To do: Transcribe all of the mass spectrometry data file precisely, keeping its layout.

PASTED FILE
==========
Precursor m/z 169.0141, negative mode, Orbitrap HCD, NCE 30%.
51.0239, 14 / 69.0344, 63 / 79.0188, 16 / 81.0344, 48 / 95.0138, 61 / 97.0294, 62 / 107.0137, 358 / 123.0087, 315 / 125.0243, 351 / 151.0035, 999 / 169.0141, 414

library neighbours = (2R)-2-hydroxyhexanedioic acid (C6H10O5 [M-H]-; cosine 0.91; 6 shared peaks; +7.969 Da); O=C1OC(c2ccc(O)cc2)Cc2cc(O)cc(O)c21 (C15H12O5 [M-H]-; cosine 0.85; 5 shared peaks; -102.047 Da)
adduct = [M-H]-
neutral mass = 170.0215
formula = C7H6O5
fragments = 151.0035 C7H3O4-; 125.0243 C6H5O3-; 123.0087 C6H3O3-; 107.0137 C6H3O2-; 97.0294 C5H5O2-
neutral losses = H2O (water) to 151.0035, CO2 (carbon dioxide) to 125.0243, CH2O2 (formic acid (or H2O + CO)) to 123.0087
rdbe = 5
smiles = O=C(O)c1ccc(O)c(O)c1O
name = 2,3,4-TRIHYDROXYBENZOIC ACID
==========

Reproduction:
Precursor m/z 169.0141, negative mode, Orbitrap HCD, NCE 30%.
51.0239, 14 / 69.0344, 63 / 79.0188, 16 / 81.0344, 48 / 95.0138, 61 / 97.0294, 62 / 107.0137, 358 / 123.0087, 315 / 125.0243, 351 / 151.0035, 999 / 169.0141, 414

library neighbours = (2R)-2-hydroxyhexanedioic acid (C6H10O5 [M-H]-; cosine 0.91; 6 shared peaks; +7.969 Da); O=C1OC(c2ccc(O)cc2)Cc2cc(O)cc(O)c21 (C15H12O5 [M-H]-; cosine 0.85; 5 shared peaks; -102.047 Da)
adduct = [M-H]-
neutral mass = 170.0215
formula = C7H6O5
fragments = 151.0035 C7H3O4-; 125.0243 C6H5O3-; 123.0087 C6H3O3-; 107.0137 C6H3O2-; 97.0294 C5H5O2-
neutral losses = H2O (water) to 151.0035, CO2 (carbon dioxide) to 125.0243, CH2O2 (formic acid (or H2O + CO)) to 123.0087
rdbe = 5
smiles = O=C(O)c1ccc(O)c(O)c1O
name = 2,3,4-TRIHYDROXYBENZOIC ACID